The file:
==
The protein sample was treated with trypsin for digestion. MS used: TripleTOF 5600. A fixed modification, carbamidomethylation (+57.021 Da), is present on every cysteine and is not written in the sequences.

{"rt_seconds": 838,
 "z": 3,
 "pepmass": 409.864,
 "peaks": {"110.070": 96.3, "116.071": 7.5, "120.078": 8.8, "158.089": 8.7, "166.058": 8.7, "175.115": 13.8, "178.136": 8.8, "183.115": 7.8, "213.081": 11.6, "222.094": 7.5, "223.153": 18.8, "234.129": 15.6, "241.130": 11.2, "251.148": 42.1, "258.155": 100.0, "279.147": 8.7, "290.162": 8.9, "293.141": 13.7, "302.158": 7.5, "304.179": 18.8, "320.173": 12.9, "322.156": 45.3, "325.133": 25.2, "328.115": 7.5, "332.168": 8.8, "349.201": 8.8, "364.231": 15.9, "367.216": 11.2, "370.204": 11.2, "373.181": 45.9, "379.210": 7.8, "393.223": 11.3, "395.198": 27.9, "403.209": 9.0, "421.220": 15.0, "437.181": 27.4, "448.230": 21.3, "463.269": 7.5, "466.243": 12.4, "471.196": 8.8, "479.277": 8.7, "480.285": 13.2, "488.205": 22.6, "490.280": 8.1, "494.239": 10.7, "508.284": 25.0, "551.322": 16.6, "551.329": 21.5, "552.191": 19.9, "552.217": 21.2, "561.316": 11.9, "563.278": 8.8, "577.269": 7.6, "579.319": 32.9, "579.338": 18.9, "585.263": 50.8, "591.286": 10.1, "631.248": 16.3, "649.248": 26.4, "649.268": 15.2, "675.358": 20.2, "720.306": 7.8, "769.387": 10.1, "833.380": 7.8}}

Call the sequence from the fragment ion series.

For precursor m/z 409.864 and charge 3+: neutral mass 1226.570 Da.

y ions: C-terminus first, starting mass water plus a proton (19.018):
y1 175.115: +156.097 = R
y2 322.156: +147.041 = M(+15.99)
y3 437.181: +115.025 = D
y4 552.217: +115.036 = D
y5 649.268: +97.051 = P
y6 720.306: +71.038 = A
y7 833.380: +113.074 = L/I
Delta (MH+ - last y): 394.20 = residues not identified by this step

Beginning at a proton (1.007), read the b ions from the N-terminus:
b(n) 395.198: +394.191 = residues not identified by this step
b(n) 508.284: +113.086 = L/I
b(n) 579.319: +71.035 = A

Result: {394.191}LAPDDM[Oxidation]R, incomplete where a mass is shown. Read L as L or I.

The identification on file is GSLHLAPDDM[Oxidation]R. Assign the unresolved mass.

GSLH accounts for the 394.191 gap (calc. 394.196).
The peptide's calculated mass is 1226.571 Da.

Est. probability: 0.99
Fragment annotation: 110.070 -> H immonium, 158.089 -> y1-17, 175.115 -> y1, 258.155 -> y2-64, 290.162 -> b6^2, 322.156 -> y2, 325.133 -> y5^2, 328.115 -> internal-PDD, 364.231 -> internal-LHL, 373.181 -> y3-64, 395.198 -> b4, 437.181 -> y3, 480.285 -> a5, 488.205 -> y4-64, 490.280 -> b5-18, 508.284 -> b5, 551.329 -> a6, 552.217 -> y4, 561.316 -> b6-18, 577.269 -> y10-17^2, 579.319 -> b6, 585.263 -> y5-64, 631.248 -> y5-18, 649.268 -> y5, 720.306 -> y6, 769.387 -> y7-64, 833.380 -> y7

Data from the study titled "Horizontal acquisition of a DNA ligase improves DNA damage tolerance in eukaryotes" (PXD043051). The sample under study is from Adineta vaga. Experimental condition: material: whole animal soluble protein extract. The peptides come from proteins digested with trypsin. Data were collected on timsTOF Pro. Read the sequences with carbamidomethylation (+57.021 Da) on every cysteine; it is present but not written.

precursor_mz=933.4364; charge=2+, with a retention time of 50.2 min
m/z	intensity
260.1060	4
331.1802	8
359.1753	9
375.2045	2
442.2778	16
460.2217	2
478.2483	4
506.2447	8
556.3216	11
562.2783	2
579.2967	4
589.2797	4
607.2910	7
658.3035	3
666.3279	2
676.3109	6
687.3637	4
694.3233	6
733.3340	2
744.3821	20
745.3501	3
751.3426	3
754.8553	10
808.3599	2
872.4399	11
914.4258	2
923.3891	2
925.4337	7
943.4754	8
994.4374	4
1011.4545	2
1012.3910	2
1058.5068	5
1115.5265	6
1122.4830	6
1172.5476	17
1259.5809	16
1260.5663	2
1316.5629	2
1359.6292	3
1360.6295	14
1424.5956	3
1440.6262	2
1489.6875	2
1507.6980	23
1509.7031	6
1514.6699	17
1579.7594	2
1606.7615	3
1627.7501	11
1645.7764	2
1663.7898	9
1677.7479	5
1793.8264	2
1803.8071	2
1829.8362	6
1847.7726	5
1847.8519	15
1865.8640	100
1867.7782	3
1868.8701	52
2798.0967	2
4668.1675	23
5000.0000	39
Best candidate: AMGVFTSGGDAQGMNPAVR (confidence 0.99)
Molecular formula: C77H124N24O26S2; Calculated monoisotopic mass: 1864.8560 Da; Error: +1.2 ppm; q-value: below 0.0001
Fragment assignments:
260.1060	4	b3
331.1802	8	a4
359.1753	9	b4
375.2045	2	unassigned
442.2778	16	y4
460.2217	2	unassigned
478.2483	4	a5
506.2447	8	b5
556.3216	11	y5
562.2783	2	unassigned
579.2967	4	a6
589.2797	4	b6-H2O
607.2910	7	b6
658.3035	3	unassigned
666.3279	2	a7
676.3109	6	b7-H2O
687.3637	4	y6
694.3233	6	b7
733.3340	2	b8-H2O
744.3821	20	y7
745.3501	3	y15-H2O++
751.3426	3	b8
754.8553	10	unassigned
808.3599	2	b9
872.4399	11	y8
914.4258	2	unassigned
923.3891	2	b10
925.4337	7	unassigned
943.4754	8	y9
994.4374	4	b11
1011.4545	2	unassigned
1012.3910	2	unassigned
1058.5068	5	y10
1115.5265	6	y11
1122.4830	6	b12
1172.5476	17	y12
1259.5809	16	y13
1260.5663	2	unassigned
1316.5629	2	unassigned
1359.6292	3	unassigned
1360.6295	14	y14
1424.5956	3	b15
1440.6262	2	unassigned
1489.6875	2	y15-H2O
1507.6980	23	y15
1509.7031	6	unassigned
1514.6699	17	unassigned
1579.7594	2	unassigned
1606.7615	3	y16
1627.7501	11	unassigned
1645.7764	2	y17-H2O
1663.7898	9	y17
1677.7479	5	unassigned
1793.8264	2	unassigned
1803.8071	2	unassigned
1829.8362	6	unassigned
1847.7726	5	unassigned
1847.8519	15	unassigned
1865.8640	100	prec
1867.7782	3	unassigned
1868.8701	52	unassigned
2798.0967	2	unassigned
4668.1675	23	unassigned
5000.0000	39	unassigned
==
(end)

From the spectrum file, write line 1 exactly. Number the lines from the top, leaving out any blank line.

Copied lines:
The protein sample was treated with trypsin for digestion. MS used: TripleTOF 5600. A fixed modification, carbamidomethylation (+57.021 Da), is present on every cysteine and is not written in the sequences.